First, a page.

President's Teaching Scholars Program




Carl Wieman

Examining student attitudes about science and the learning of science.

I (along with several collaborators) are exploring students' attitudes and beliefs about science and what it means to learn science, and we are studying how these attitudes impact their education. Our goal is to better understand what shapes studen' attitudes, how teachers can best achieve favorable attitudes, and how these attitudes impact learning and career choices. We have developed a survey instrument, the Colorado Learning Attitudes about Science Survey (CLASS) and have validated it with extensive interviews and statistical tests. We have given the survey to over two-thousand students in ten physics courses over the past year both at the beginning and end of the course. We see a number of interesting features even in this rather preliminary data. Most courses shift students' attitudes in an unfavorable direction (away from "expert-like" and toward "novice-like"). We see correlations between certain aspects of the students' attitudes and certain aspects of learning, as well correlations with their proclivities to drop a class or enroll in a follow up class. We have also identified some teaching practices that are clearly beneficial and some that are clearly detrimental to students' attitudes about physics. We are giving a refined version of the physics survey to all physics classes and a chemistry version to all chemistry classes in the 2004-5 academic year.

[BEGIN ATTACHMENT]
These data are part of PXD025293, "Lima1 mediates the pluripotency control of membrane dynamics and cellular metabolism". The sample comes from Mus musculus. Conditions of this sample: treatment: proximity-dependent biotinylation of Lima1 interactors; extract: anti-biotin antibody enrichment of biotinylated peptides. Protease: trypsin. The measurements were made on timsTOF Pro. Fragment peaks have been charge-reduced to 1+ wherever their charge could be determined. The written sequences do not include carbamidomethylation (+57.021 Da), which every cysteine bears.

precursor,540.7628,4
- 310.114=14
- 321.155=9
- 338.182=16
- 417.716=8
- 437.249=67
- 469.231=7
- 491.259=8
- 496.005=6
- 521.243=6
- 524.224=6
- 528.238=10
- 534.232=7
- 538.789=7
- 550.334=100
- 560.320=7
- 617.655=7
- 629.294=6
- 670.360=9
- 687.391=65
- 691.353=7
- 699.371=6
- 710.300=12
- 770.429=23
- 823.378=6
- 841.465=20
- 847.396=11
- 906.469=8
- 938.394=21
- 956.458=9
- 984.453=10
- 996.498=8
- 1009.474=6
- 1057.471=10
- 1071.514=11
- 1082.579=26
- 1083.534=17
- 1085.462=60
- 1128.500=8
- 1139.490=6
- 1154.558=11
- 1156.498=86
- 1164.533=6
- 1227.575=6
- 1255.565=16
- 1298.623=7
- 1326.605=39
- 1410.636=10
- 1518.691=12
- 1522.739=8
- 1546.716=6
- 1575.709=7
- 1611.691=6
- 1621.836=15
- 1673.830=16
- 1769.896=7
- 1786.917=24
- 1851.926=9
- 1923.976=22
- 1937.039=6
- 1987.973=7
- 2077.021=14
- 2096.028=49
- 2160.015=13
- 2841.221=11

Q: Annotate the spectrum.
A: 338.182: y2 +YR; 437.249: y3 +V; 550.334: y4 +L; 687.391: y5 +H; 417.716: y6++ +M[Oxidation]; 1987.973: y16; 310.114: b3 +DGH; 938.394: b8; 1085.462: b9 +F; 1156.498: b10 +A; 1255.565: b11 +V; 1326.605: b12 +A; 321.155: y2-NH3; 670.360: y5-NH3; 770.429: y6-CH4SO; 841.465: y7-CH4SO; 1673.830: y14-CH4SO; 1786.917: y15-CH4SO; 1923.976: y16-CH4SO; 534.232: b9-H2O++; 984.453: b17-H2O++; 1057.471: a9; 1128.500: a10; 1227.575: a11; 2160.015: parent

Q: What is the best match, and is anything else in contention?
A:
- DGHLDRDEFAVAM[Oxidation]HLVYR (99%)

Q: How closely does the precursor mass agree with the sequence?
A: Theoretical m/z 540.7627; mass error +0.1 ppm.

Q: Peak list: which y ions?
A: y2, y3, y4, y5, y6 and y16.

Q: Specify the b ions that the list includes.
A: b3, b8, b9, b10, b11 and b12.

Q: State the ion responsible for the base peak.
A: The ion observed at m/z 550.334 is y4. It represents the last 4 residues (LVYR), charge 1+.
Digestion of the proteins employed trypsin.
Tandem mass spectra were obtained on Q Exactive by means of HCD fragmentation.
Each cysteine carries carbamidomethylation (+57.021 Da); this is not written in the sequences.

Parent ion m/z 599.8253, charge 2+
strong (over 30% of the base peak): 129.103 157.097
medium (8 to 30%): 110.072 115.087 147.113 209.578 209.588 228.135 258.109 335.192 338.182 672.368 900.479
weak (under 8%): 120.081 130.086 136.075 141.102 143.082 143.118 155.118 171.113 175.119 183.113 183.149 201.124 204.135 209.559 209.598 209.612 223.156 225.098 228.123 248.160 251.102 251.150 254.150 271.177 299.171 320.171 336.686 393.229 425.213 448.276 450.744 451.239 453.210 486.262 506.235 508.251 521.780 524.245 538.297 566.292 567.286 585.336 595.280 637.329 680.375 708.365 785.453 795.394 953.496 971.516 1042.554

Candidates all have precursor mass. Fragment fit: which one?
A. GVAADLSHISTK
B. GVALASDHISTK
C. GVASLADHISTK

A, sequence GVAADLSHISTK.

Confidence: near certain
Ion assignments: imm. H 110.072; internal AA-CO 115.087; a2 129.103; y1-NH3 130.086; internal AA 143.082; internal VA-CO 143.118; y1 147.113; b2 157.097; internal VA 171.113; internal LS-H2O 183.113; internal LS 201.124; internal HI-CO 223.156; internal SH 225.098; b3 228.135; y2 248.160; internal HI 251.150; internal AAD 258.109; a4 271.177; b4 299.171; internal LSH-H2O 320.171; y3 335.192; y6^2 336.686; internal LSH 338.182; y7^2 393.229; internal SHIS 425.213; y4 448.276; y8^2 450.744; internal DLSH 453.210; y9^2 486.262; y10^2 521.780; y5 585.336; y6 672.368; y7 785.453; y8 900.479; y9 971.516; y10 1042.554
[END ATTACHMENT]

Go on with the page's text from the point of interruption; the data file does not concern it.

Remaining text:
Related Publications

The survey is available at the CLASS website

Papers from the project:

1. The Design and Validation of the Colorado Learning Attitudes about Science Survey
W. K. Adams, K. K. Perkins, M. Dubson, N. D. Finkelstein and C. E. Wieman

2. Correlating Student Attitudes With Student Learning Using The Colorado Learning Attitudes about Science Survey
K. K. Perkins, W. K. Adams, S. J. Pollock, N. D. Finkelstein and C. E. Wieman